If you follow Language Log, you'll know that the yarn that Eskimos have a gazillion number of words for snow has been thoroughly debunked (see, for instance, Geoffrey K Pullum's chapter The Great Eskimo Vocabulary Hoax from his 1991 book The Great Eskimo Vocabulary Hoax and Other Irreverent Essays on the Study of Language).
Nevertheless, specialist and ultra-specific vocabularies do exist, such as niche terms in particular trades, and I was pleased to find an example last week in a short monograph issued as a small octavo sized pamphlet, The Exe: Piscatorial Jottings (Philip S King, Whittaker and Company, Exeter, 1871). I assume the author is the same Philip S King who regularly contributed to Notes and Queries in the mid to late 1800s, including one entry about salmon fishing.
The pamphlet lists various East Devon terminology about fish and tackle that I'd encountered before (such as "wrinkling", "snooding", "lask", "bobbin pale", and so on (see Wayland Wordsmith's piece on Eden Philpotts' novel Redcliff - Fishing from Lympstone, 1922). The section where it describes traditional Exe estuary salmon fishing - seine fishing with a draw net, on foot from the mud flats at low tide - also lists the local terms for various mudbanks: Black Oar, Bull Hill, Withies Mud, the Reach, etc. But in addition it has an interesting glossary of terms used by Exe salmon fishers for the mud itself.
Modder - generic mud, that found on a mud-flat.
Grease - grey mud.
Roody - red mud.
Nore - black mud.
Apsamite - mud off Topsham.
Clissle - mud at the mouth of the River Clyst.
Darlen - the sandy mud off Lympstone.
Roodlag - a thin layer of red mud deposited on grey.
Greylag - a thin layer of grey mud deposited on red.
Verdygrease - mud that has acquired a skin of green algae.
Musslecrake - mud with mussel shell fragments, deposited by a rising tide after a storm at a sea.
Plurge - nearly liquid mud.
Sleesh - semi-solid mud at the channel edge, too soft to cross on foot.
Stettle - sleesh that has dried sufficiently to support a boy's weight.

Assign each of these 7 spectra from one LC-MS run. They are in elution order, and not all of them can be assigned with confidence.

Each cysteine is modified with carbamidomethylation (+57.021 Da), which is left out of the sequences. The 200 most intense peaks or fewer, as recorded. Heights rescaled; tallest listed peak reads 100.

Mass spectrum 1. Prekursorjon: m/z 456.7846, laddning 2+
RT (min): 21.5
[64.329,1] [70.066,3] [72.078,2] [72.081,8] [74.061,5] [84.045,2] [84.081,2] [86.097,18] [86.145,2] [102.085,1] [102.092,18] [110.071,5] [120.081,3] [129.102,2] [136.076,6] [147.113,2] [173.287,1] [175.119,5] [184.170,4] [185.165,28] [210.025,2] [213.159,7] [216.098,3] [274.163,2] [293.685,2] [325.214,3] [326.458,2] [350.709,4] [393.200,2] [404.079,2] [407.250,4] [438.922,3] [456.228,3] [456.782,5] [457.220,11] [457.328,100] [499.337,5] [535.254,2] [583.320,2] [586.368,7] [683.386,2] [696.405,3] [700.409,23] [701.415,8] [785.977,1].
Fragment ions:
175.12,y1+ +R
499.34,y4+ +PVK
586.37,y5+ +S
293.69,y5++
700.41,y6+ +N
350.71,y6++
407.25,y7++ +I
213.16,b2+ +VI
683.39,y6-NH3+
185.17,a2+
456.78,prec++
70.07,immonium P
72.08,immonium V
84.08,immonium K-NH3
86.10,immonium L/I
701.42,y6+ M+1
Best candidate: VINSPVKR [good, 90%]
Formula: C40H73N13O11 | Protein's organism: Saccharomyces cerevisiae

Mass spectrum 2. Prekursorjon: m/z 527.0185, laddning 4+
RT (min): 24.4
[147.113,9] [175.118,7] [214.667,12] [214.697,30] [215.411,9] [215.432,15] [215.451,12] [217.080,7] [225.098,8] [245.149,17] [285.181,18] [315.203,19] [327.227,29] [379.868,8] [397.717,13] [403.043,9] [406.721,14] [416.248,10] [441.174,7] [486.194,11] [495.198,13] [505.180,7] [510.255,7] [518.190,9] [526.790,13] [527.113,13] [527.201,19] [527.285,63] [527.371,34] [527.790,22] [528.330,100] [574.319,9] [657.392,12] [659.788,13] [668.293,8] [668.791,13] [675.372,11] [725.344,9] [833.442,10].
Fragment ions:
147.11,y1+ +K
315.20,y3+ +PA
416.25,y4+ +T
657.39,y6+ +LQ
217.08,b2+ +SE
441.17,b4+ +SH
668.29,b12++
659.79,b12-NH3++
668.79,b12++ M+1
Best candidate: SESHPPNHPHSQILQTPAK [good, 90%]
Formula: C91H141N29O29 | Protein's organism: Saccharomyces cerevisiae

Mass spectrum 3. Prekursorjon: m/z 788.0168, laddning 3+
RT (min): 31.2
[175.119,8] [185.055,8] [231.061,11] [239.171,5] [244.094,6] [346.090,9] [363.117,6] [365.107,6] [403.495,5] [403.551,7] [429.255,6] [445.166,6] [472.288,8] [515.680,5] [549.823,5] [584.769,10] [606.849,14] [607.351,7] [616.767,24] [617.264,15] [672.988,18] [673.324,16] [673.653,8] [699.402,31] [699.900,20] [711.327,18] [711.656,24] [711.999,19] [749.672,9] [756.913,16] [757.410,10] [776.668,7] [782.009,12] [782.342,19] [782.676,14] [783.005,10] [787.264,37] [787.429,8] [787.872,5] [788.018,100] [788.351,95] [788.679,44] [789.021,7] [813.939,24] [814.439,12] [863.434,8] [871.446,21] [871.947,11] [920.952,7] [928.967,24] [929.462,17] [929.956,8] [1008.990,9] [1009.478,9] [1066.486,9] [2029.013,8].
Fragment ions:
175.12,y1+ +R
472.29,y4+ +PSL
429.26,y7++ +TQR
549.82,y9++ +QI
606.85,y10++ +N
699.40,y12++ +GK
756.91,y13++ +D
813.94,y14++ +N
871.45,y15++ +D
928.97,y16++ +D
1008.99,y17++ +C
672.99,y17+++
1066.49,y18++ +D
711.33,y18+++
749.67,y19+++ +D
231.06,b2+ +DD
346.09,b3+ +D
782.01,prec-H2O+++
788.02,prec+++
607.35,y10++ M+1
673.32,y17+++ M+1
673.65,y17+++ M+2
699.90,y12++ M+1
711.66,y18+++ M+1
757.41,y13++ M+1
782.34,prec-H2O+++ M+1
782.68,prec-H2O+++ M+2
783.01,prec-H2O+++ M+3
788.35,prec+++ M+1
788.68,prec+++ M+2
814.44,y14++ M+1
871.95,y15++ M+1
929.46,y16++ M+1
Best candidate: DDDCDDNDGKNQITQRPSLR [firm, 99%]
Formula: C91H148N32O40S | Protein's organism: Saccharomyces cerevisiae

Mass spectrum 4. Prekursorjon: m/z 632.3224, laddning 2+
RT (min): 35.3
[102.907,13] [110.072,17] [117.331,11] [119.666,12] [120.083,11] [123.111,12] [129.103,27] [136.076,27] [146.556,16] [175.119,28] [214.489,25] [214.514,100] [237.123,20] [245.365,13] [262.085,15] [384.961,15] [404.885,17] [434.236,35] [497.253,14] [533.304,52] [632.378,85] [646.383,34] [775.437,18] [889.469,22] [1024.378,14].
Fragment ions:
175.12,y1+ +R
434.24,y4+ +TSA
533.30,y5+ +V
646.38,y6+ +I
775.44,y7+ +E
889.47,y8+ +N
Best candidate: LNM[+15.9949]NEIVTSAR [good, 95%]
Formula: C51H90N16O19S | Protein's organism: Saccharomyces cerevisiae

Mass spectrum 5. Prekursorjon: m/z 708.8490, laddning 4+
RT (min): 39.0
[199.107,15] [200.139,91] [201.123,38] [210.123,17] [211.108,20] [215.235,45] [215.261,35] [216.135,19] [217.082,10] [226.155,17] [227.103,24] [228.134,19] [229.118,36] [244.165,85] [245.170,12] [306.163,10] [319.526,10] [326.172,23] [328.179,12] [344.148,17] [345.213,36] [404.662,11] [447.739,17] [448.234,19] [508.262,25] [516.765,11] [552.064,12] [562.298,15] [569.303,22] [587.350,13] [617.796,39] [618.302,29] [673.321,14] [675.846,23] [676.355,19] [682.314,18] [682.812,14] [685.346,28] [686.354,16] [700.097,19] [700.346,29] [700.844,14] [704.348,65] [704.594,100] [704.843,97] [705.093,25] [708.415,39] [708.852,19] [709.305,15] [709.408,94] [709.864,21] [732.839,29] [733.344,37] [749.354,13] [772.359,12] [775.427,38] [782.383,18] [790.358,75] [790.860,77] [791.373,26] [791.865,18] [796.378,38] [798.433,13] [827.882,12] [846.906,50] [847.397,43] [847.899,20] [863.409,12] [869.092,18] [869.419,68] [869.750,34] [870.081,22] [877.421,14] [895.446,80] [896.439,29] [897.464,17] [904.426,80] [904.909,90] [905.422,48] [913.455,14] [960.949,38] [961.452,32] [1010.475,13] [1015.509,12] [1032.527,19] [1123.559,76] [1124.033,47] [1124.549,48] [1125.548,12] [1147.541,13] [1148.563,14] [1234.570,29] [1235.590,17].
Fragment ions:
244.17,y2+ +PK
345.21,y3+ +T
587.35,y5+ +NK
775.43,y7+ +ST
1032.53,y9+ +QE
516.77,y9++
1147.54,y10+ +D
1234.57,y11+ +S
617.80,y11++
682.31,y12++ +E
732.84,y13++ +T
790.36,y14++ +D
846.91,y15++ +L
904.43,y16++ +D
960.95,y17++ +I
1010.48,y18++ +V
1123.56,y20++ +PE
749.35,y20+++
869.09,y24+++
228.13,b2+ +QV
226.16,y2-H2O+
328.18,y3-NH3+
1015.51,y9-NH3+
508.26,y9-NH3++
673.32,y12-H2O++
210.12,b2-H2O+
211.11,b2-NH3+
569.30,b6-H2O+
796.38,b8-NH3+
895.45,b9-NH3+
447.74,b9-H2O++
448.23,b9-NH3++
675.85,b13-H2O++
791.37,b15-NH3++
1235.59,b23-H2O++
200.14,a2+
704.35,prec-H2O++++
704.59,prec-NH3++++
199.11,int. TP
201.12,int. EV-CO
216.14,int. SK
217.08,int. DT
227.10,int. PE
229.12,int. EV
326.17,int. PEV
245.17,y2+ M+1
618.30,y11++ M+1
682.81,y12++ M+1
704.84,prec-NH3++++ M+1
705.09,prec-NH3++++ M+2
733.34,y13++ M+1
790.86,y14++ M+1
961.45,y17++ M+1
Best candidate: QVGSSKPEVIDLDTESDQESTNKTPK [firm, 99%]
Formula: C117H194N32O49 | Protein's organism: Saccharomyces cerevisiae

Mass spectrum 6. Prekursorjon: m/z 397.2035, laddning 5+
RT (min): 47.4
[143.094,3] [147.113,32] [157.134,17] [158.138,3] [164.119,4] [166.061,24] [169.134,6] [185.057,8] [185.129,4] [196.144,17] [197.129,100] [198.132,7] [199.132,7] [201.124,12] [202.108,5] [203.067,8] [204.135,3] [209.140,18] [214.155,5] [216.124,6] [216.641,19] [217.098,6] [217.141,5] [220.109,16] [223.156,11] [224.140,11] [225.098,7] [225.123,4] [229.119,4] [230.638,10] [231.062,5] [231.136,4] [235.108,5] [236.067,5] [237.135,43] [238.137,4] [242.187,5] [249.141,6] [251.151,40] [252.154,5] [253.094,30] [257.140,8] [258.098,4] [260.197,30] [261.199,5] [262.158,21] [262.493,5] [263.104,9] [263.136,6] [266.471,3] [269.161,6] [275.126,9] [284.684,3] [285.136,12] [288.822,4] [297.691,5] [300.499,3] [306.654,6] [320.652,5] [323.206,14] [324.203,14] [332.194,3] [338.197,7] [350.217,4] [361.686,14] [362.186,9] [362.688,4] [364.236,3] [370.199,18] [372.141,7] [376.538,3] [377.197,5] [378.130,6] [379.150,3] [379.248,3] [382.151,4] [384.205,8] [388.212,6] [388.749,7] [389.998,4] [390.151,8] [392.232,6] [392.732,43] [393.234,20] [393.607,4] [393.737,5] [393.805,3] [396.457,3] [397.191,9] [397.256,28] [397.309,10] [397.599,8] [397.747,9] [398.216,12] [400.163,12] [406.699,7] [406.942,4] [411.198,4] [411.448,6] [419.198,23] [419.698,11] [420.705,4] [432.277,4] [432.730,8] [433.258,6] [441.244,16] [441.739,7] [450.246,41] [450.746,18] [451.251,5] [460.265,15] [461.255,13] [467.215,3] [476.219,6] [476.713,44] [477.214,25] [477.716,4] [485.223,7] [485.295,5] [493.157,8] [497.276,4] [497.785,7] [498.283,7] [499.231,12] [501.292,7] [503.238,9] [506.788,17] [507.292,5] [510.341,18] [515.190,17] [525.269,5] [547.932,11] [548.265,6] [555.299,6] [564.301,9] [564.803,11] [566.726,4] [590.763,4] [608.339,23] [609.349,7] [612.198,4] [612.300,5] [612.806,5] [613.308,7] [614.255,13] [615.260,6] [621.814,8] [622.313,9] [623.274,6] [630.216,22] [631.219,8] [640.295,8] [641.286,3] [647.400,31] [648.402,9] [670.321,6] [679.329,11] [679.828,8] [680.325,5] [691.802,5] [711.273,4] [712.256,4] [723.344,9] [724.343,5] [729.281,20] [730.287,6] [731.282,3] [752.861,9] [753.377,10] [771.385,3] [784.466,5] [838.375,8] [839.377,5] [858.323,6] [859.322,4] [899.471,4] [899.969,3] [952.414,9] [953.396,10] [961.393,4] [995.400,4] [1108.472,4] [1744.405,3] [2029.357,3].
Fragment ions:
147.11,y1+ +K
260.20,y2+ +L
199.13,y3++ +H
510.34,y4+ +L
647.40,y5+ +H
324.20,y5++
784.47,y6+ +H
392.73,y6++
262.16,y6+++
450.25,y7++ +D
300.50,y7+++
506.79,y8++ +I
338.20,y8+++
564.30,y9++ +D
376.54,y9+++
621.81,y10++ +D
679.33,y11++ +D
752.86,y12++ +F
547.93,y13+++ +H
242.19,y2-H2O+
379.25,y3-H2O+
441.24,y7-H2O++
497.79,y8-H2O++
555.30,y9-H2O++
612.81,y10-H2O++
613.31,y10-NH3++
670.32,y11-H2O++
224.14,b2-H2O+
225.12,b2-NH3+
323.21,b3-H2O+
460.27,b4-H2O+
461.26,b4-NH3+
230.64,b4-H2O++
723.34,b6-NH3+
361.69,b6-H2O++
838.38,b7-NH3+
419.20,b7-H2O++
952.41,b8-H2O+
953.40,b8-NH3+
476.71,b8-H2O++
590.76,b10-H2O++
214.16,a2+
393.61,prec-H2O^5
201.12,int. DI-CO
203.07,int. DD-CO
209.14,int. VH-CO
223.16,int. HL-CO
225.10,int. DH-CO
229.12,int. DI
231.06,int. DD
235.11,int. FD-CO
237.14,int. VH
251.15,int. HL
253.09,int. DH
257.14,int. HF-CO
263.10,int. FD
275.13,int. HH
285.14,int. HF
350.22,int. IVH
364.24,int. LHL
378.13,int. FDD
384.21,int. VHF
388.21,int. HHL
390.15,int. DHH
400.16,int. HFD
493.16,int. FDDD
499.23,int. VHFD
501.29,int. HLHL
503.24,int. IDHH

Steddish - stettle that has dried sufficiently to support a man's weight.
Drag-me-down - a patch of deceptively soft mud that falsely appears to be steddish.
Stank - foul-smelling mud.
Dartymore - mud speckled with bird footprints, thus resembling the arrowed cloth of convict uniforms
Lords-mercy - an isolated patch of steddish, where an unwary fisherman stranded by the rising tide may safely wait until the water is deep enough for a boat to approach.
Boggies-nest - a tangle of buried vegetation that can trap the ankles.
Tautplash - flecks on the face, from mud thrown off when a mooring rope goes taut.
Jack o' daddock - a log or baulk of timber half-buried in the mud
Poleon - a Jack o' daddock that from a distance resembles a muddied corpse.
Griffen - the human-shaped hollow left in firm mud after the extrication of a person who has fallen in it.
Abram's nammet - a rare edible mud deposited after a clean calm high tide, used as a spread upon bread.
Gammet - Abram's nammet befouled by sea-birds, so "fit only for a gannet to eat".
Moon modder - mud purported to have curative properties after exposure to the light of a waxing April moon.
Fool's modder - mud applied inexpertly to the boots and clothes in aid of the pretence that one has been fishing rather than in the public house.
Although short of 100 words, that's still enough to be a good example of how a large jargon vocabulary can grow up, in this case reflecting the importance in the fishermen's lives of a thoroughly mundane substance.